Sun Belt towns explode as big cities bleed population


More than half of U.S. cities saw population loss over the past year as people flocked to suburbs and suburbs in what demographers say are among the first signs that attitudes in the age of the pandemic have changed for good.

New numbers from the US Census Bureau and real estate tracking firm Zillow show that smaller suburbs were more likely to add new population over the past year, at the expense of the larger metropolitan cities they border.

The two fastest growing cities last year, Georgetown and Leander, Texas, are both suburbs of Austin. In both cases, their populations increased by 10%. New Braunfels, Texas, south of Austin and north of San Antonio, saw its population jump to 98,857, up 8.3% from last year.

The Phoenix suburbs of Queen Creek, Buckeye and Maricopa, Arizona, as well as the suburb of Casa Grande, all landed among the top 10 fastest growing cities. The same was true for North Port, Florida, between Sarasota and Fort Myers, and Spring Hill, Tennessee, south of Nashville.

Boise, Idaho, added just 1,617 residents last year, but three suburbs — Meridian, Caldwell and Nampa — all saw population increases of more than 5%.

San Antonio, Phoenix, Fort Worth, Texas and Port St. Lucie, Florida all added more than 10,000 residents last year, more than any other place in the country, as Americans continue to flock to the states of the Sunbelt. These cities are large enough that their overall increase in population does not place them on the list of fastest growing cities.

Population figures from the Census Bureau show that some of the nation’s largest cities also saw the biggest population declines last year. More than 305,000 people left New York, a greater total population decline than any other city. San Francisco saw the largest percentage drop in population, dropping 6.3% to a drop of 54,000 people.

Los Angeles and Chicago each lost more than 40,000 residents. Of the nation’s 10 largest cities, only San Antonio and Phoenix saw growth.

At the same time, suburban areas outside of these major metropolitan cities are among the fastest growing housing markets in the country, according to Zillow data.

While Seattle’s population fell by 4,200 last year, two of the five most popular real estate markets in the country are in Seattle’s northern suburbs of Edmonds and Woodinville. Populations in Washington, DC, and Alexandria, Va., both fell, but Burke, Va., just outside the Capitol Beltway, ranked as the nation’s second hottest market.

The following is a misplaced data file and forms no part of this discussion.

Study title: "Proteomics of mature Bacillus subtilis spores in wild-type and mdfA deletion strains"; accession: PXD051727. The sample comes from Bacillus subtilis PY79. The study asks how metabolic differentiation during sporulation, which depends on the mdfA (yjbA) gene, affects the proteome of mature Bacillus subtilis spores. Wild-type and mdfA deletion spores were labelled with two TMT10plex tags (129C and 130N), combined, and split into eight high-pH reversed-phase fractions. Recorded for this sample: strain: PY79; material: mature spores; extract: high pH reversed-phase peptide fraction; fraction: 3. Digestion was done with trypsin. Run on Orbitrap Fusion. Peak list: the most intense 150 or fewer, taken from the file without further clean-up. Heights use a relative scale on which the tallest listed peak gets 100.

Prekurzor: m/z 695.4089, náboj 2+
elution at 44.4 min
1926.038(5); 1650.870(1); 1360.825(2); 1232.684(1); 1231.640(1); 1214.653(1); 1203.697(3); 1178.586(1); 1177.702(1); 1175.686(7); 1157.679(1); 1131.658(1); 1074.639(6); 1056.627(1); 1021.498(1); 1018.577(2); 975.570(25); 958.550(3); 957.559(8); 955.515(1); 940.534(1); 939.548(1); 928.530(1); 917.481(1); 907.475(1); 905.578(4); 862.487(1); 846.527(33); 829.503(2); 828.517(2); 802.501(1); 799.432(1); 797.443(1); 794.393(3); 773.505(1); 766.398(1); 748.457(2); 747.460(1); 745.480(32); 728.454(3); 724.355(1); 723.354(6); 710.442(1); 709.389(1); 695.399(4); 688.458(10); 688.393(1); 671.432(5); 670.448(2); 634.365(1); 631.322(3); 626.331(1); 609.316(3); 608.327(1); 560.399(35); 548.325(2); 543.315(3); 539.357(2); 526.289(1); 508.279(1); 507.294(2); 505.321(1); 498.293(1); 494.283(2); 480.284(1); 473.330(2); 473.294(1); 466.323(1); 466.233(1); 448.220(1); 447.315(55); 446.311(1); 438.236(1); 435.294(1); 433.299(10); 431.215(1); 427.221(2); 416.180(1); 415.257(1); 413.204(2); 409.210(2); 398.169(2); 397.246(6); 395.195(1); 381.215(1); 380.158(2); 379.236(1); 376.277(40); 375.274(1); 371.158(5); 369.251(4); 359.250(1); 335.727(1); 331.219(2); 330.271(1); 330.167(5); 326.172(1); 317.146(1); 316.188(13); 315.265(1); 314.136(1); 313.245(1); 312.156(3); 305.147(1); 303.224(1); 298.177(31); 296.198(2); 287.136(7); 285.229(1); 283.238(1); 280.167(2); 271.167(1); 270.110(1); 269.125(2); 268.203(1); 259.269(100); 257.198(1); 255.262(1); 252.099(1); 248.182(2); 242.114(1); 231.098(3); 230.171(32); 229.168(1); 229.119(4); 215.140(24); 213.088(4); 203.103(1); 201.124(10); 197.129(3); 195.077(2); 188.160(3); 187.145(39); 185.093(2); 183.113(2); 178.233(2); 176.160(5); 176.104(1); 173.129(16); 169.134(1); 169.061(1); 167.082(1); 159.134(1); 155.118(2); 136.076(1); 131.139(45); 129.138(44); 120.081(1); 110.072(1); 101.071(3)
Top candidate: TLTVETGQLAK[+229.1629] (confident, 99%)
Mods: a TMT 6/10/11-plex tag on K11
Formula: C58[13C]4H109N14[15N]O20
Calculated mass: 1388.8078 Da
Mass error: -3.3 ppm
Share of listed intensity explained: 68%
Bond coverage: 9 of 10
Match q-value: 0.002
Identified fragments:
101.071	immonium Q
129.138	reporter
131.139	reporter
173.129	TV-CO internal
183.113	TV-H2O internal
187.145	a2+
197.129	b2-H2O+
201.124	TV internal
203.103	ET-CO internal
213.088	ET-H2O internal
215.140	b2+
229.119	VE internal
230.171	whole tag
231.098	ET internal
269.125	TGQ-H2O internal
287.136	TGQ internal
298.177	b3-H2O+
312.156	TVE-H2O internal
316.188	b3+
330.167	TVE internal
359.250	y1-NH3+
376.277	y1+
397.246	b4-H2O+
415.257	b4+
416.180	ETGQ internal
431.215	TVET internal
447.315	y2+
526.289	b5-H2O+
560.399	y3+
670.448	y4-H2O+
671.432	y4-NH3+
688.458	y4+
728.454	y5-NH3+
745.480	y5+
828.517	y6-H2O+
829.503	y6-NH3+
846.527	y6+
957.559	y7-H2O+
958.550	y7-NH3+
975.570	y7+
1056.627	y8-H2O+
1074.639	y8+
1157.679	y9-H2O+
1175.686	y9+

The suburbs of Tampa, Florida, Denver, Los Angeles, Atlanta and St. Louis were also among the most popular markets; among their metro areas, only Tampa grew last year.

For the first time in recent memory, house prices in many inner suburbs have risen faster than prices in central urban areas, said Nicole Bachaud, economist at Zillow.

“People don’t necessarily have to live close to work anymore, and that has really opened the door,” Bachaud said in an interview on Friday. “Now that we are entering the third year of the pandemic, people are making these longer-term decisions now that they have this clarity.”

A total of 424 of 795 U.S. cities with more than 50,000 residents have lost population over the past year.
Some demographers say they are not surprised by the decline in urban populations and the shift to the suburbs.

“When Covid hit, deaths in some urban cores increased, while births fell slightly. So there’s been less natural increase and less immigration,” said Kenneth Johnson, a demographer at the University of New Hampshire’s Carsey School of Public Policy. “In contrast, internal emigration from many urban cores has increased because more people were leaving – in some cases for rural areas or small towns – and the influx of young people to the cores has likely slowed.”

Six of those 795 major cities recorded more than 100,000 residents for the first time, according to Census Bureau figures: along with Goodyear and Buckeye, Ariz., the populations of Bend, Ore., Fishers and Carmel, Ind., and Tuscaloosa , Ala., now measure in six figures.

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